Something wrong here. In fact Alex Massie did so, but not carefully. Writing at The Spectator, he reported being a bit put off by Obama's tone in the inaugural: “The goodness of his ideas and his intentions is presumed; opposition to them must be predicated upon something sinister.” Massie said the trait reminded him of Reagan, which is a bit frisky for a conservative—the idea that Reagan and Obama might be both a bit irritating in the same way.

As proof of Obama's can't-be-wrongness, Massie cited a long passage in which the inaugural states liberal priorities as being priorities: Here is what we want for society, here is why these are good things to obtain. But he had trouble pinpointing what was wrong with the passage. “That's fine,” Massie wrote, picking up at quote's end. It was? Then what? He decided the problem was this: “But even as the President decries false choices he sets up a series of false choices himself.” Such as? Massie quoted just one: “The belief that America must choose between caring for the generation that built this country and investing in the generation that will build its future.” This quote was Massie's whole case for saying Obama was stuck on his own righteousness.

I think the writer was just feeling a jolt. Obama presented his ideas as if they didn't need excuses, as if they made sense and belonged to the natural order of things. Liberals don't get to do that too often, especially in America. Massie is British but an America watcher, and he's on the right. An inaugural address about caring and investing was a bit much for his nerves.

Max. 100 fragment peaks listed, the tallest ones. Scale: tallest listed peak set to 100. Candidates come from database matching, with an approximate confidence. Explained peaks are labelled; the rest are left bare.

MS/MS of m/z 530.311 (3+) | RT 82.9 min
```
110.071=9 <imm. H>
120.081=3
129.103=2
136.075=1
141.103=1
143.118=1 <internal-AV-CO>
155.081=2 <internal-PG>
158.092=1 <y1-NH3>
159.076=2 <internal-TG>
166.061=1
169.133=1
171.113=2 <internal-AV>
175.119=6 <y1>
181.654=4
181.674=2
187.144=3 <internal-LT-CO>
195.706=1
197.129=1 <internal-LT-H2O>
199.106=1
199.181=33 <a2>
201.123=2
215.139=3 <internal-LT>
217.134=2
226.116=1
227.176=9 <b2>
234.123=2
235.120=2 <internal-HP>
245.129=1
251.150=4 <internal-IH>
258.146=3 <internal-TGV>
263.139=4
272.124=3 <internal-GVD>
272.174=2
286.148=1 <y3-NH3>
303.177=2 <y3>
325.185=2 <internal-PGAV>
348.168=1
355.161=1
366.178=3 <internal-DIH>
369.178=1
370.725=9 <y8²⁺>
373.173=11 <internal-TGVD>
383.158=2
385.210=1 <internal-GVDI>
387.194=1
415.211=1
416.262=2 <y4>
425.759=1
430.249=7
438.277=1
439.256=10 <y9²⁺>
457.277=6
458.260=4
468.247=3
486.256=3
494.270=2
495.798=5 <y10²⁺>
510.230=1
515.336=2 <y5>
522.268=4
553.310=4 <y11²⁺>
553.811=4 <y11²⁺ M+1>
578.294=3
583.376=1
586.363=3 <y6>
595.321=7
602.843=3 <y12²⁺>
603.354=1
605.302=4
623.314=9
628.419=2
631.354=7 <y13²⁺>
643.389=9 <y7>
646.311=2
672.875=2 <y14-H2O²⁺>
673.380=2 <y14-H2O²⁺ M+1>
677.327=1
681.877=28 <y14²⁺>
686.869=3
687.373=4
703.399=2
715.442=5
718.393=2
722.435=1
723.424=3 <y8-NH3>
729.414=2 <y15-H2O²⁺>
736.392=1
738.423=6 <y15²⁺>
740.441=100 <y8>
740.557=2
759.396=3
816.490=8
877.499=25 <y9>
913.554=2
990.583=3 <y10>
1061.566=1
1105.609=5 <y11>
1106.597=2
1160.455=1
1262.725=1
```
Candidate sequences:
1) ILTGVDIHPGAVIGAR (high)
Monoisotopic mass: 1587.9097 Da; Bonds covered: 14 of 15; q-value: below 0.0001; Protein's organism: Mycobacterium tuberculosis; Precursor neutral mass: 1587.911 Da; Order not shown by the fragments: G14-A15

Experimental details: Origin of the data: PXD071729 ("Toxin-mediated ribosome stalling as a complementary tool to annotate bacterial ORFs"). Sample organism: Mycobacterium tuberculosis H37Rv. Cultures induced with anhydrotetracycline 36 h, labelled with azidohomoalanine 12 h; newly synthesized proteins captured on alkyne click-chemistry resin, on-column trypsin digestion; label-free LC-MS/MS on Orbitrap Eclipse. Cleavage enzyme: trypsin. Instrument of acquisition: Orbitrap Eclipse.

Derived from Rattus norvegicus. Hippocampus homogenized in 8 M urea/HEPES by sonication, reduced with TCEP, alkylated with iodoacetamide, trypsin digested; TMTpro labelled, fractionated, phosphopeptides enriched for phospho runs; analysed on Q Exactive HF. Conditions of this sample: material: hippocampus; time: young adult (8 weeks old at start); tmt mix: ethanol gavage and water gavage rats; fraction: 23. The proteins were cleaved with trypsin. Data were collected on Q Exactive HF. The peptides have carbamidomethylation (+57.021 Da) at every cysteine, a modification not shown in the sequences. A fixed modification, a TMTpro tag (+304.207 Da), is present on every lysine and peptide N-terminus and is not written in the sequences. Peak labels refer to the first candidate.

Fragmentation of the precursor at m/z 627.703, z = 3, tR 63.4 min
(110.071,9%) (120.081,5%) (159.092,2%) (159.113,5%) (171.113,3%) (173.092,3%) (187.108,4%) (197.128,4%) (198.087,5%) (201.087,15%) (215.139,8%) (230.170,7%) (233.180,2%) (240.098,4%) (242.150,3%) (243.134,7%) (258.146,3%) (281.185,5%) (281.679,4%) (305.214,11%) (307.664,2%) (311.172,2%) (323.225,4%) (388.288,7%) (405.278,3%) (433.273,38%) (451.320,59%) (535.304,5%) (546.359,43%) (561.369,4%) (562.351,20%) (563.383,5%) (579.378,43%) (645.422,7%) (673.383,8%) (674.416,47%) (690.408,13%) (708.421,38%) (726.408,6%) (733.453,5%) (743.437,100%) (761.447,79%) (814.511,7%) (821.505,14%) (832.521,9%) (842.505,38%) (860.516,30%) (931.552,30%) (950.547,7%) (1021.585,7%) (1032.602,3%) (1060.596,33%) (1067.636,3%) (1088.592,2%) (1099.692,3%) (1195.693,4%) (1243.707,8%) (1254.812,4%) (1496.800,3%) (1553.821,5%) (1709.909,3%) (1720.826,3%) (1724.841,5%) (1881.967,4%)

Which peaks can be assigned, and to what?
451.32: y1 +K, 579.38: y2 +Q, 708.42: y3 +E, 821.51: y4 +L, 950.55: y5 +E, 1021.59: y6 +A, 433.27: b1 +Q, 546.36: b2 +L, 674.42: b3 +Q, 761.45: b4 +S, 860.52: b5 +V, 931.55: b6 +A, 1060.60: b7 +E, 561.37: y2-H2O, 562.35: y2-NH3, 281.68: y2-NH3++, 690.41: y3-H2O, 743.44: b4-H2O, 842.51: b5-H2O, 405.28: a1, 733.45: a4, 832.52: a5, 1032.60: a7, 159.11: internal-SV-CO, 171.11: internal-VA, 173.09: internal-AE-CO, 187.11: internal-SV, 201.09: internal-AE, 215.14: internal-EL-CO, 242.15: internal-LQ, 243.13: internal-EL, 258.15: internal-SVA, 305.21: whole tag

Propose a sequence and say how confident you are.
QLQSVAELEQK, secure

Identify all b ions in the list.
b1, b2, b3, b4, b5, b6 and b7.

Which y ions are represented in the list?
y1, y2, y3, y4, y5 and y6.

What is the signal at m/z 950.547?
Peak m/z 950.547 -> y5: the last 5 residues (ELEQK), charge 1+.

Characteristic sounds. Every now and then an Obama text strings together some good passages. Not that often. The inaugural has plenty of fancy bits, but they're drab:  “tempered by the flames of battle… uphold our values through strength of arms and rule of law… long for freedom… striving, hopeful immigrants who still see America as a land of opportunity... that precious light of freedom.”

The best section is this: “We must act, knowing that our work will be imperfect.  We must act, knowing that today’s victories will be only partial, and that it will be up to those who stand here in four years, and forty years, and four hundred years hence to advance the timeless spirit once conferred to us in a spare Philadelphia hall.” Admittedly, the end is not so great: To “advance” a “spirit” is to fade into non-specificity, and “spare Philadelphia hall” sounds like the J. Peter man catalog being patriotic. And the second sentence's middle is built around a familiar sort of slide (“in four years, and forty years, and four hundred” etc.).

But the start of the passage works, with that repeated short phrase “We must act… We must act...” That's the one-two slog of the progressive staggering forward: one foot, then the other foot, never mind the snow. No, we don't expect to see Utopia. We'd just rather move forward than back.